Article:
Tuesday, May 1, 2007


M is for May. As in, month of.

M is for Mother. As in, my mother was born in May.

M is for Mother's Day. As in, because Mother's Day nearly always fell on or around my mother's birthday, I usually wanted to combine the two and give her one present, but she wanted two presents, and was not bashful about saying so.

M is for Memories. As in, mine of my mother: She died last year, in July, the month of my own birthday.

Grief is weird. Don't ever let anybody tell you any different. I first learned about grief in a highly organized way, when I participated in a Death and Dying workshop led by a nurse (a man who later became my Theravada tradition Buddhist meditation teacher -- this was the early 80s) who had been trained by Elizabeth Kuebler-Ross herself. Kuebler-Ross teaches the stages of grief, which range all the way from denial to acceptance. I used to be able to enumerate the stages; I can't do it anymore. There's something about being in the midst of the process myself that has erased all the formal knowledge of it from my head. All I know is, just when I think I've achieved acceptance, evidence of that being that I haven't thought about Mother for a long time, something will happen that bounces me back to an earlier stage. The only one I know for sure I'm over is the first one, denial.

It's no secret that my mother and I Did Not Get Along. I put that in caps because in my life, it sure was written in caps. The truth about my mother appears to have been that she was one of those women who should never have children, due to an inability to grasp the basic concept of mothering. This was no more her fault than the color of her eyes (blue-gray) -- she must have been born that way. My father died when I was six months old, of a self-inflicted gunshot wound. My mother took me and went home to her parents; not long thereafter, she was out working and following the naval officer who became my stepfather from one port to the next, during WWII. My grandparents raised me. I grew up caling them Mama and Daddy, and although I knew the pretty woman who came to see me and who was called Mother really was my mother, I was more comfortable with Mama. Way more comfortable. But the war eventually ended, and this and that happened, and by the time I was eight I was living with my mother and my stepfather, and I was pretty much uncomfortable, pretty much of the time, from then on.

The therapist who did the most for me post-divorce once said that I should be grateful to my mother for turning me over to my grandparents for those first seven years, because if she hadn't, I would probably have grown up to be psychotic instead of merely neurotic. Heh. He said it with a smile, but later on when I asked him if he'd really meant it he said Yes, he did.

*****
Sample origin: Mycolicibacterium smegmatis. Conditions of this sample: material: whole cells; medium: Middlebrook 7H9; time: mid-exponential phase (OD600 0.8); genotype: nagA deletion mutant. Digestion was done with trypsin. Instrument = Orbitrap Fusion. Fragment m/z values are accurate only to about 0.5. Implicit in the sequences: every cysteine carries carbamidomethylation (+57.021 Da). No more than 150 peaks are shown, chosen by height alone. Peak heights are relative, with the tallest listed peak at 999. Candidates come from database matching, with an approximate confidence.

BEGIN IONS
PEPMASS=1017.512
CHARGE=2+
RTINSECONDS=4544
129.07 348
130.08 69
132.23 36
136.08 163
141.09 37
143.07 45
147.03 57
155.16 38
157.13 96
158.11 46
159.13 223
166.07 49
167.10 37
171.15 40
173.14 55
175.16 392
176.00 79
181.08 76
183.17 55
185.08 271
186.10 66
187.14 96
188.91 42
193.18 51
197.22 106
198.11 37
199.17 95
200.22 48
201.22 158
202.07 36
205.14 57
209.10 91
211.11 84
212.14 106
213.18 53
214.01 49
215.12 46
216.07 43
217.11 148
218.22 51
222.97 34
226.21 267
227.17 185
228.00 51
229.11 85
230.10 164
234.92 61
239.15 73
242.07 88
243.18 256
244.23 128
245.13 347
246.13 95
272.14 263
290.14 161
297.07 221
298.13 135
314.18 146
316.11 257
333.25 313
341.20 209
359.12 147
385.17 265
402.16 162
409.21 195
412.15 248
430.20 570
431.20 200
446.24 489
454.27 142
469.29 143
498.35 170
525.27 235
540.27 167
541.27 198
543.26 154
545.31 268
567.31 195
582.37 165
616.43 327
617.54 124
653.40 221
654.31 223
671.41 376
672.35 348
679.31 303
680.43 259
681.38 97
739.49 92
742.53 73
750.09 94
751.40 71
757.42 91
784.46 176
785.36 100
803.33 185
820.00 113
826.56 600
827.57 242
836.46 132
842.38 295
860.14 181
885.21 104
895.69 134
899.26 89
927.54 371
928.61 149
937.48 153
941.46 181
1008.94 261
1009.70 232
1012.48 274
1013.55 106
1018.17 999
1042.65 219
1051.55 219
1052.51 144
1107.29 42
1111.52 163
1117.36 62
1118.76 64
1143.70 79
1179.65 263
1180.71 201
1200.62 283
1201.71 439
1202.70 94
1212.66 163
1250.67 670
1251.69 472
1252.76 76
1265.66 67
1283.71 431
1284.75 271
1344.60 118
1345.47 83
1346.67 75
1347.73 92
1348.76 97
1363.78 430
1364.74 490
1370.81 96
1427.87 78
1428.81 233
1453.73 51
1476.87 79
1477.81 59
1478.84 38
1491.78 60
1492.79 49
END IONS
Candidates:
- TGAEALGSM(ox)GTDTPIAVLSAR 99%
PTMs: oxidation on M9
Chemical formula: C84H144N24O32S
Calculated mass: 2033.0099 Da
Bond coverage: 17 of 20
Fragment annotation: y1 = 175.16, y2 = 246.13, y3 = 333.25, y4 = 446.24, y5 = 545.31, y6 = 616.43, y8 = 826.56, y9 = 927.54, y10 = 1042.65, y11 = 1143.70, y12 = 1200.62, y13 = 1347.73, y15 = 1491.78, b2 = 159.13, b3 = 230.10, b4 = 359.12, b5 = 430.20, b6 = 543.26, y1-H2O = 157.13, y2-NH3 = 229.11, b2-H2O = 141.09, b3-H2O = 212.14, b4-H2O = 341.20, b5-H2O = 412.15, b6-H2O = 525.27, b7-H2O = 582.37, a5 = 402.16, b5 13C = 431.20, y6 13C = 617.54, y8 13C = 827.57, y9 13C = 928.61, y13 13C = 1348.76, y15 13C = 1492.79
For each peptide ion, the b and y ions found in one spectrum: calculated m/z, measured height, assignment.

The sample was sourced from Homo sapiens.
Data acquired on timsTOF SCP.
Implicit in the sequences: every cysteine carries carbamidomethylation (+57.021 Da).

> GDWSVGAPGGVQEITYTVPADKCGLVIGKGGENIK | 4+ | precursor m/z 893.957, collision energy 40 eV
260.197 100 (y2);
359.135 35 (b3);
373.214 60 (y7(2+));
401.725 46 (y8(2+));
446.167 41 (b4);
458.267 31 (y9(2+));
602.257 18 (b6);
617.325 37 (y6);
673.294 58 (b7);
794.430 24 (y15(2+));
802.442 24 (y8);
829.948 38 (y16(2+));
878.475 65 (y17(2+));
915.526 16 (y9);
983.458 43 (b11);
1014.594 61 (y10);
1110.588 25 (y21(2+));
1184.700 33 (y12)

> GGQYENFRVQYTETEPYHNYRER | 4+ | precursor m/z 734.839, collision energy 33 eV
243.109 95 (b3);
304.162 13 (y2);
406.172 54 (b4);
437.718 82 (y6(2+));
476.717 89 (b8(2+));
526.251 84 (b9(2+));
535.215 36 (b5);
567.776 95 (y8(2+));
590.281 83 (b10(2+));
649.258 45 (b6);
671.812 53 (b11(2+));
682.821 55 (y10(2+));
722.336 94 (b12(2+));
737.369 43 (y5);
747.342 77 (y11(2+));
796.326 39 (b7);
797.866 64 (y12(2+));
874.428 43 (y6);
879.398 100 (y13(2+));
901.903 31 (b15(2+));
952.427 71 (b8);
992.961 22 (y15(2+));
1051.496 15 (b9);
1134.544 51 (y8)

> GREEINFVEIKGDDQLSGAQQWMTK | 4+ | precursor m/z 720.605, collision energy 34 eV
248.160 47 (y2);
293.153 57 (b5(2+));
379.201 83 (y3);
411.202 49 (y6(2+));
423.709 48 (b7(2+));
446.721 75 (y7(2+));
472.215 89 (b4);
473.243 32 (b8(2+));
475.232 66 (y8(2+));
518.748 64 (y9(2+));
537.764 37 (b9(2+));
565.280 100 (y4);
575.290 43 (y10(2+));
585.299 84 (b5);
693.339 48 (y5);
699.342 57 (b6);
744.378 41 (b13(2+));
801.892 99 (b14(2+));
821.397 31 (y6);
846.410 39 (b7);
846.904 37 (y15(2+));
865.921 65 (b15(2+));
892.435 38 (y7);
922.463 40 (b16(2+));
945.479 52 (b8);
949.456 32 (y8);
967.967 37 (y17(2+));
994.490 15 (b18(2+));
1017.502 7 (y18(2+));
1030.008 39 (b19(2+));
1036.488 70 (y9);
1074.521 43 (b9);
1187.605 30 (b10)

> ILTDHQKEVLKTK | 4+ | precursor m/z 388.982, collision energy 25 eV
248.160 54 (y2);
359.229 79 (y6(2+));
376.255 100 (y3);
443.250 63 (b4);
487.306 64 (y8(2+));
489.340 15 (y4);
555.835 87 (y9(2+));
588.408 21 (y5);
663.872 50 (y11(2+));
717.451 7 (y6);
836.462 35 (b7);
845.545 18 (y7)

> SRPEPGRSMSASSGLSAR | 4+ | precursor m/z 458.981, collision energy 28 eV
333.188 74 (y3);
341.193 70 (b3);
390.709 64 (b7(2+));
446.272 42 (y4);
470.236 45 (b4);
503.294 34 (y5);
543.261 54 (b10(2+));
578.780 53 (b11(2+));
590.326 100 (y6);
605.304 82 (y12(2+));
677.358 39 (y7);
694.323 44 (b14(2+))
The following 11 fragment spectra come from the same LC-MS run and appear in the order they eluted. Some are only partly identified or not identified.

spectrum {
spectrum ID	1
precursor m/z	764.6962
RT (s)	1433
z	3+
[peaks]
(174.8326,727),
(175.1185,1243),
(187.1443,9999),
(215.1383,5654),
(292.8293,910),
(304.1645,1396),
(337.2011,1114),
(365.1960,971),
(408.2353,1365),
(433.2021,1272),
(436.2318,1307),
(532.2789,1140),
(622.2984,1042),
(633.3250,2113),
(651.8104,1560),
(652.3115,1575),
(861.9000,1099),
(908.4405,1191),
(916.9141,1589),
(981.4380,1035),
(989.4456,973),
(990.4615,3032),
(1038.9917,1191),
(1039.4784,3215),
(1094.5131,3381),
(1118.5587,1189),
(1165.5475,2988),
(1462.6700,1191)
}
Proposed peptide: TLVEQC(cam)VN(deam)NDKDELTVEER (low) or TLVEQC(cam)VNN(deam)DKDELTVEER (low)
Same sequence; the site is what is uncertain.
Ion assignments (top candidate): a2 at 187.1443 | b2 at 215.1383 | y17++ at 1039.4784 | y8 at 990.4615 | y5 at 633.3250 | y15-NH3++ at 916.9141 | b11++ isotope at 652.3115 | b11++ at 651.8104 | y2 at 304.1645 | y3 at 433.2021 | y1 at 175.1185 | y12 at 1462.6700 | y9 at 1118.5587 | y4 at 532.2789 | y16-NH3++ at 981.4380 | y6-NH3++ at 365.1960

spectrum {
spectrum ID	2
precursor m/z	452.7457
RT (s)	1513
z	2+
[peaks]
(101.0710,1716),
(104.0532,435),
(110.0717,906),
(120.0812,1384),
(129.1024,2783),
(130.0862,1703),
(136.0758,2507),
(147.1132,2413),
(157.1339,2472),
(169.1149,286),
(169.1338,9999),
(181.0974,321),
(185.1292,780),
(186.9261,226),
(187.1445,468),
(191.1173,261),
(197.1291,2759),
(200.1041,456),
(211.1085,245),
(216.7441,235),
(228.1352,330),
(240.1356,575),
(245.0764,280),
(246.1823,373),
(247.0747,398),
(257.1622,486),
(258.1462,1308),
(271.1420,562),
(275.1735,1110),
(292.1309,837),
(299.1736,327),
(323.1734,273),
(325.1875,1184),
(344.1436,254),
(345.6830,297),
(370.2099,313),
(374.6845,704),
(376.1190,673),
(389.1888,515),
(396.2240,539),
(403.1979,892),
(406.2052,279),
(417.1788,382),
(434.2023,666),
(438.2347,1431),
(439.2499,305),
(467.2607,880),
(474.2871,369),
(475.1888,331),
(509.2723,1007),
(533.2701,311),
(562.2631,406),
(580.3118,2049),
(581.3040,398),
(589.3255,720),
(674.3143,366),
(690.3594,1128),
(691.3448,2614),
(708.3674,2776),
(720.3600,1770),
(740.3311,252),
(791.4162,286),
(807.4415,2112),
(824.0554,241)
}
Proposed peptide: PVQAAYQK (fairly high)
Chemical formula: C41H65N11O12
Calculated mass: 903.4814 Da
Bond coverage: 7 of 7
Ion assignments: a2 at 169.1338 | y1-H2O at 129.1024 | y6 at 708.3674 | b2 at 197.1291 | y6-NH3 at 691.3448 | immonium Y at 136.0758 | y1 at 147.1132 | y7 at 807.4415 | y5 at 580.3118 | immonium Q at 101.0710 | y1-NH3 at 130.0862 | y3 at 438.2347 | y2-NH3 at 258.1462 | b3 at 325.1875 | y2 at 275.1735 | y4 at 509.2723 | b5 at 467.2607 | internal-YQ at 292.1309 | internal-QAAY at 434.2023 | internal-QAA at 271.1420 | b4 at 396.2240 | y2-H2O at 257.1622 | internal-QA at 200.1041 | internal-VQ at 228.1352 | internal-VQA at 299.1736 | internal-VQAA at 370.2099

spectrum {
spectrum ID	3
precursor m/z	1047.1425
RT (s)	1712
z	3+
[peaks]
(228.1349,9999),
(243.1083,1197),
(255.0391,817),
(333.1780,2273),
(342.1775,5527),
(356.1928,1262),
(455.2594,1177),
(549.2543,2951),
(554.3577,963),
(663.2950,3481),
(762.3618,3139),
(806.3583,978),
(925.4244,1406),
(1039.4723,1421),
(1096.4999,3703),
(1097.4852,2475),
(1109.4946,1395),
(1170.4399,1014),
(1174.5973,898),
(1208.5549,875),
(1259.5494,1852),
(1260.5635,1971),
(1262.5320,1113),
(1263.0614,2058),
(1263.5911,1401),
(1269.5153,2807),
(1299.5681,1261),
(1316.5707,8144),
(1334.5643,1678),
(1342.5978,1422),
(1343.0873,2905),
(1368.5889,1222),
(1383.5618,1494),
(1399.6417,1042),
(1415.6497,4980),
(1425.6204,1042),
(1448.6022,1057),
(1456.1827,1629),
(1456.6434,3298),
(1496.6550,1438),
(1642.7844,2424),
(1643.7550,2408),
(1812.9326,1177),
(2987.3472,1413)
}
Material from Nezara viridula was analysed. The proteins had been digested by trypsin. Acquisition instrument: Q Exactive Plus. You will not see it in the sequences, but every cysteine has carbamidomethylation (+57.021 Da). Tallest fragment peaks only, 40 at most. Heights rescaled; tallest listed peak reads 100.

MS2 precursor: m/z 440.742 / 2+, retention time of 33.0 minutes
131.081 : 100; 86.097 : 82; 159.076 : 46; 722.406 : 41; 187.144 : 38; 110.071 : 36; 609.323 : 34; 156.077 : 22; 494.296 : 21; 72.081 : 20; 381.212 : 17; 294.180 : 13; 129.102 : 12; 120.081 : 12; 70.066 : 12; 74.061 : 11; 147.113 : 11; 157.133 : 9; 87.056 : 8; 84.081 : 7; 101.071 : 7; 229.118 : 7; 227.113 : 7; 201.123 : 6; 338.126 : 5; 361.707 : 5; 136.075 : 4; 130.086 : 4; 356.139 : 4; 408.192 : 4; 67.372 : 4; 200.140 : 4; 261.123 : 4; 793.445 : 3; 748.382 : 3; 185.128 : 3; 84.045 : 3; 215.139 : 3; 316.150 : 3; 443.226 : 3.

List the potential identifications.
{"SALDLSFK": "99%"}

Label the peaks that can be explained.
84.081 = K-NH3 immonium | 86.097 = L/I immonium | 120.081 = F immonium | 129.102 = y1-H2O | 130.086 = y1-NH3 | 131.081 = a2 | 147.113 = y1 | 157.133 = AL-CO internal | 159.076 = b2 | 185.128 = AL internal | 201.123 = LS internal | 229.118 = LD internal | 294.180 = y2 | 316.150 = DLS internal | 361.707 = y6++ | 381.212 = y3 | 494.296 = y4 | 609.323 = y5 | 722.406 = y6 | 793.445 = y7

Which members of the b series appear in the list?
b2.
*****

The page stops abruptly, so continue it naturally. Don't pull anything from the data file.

Fast-forward to late adulthood, when I returned to California after years of being stuck in the East, raising my own sons after a divorce, having two careers and starting a new one (writing novels). I was in my late 50s when I came back, and my mother was 22 years older than I am (just as I myself am 22 years older than my oldest son). But it was not "coming home," because my stepfather died himself at age 48, after divorcing my mother; and she subsequently married husband #3 and moved from the Bay Area to Socal -- alien territory to me. Nevertheless I came back to the same state at least, and one big reason was that I wanted to reconcile with my mother, to do what I had to do so that she and I could get to know each other as adults, the way I've gotten to know my own sons as adults.

Well, it never happened. She died last year at age 90 and one of the final things she said to me was "I don't want you here." (This statement shoud be accompanied by a Letterman-type drum roll: ba-dump-bump.)

My mother did not like me. She may have loved me, but she didn't like me, and the awful truth is that I didn't like her either. I always wanted her to love me, and she said she did, but I never felt it. Never. Not once in my whole life. I loved her, and I told her so more than once in her later years, all to no avail. Maybe she didn't feel it either. And now it's too late. Maybe loving without liking, the one cancels out the other? I don't know. I just know it's over and time to let it all go; I've been trying to do that for months.

This is a heavy load, a bad memory, and I don't know what kind of grief process can ever make it go away. Because of May being the month of her birthday, as well as of Mother's Day, my mother is very much on my mind.

M is also for Mourn.

No comments: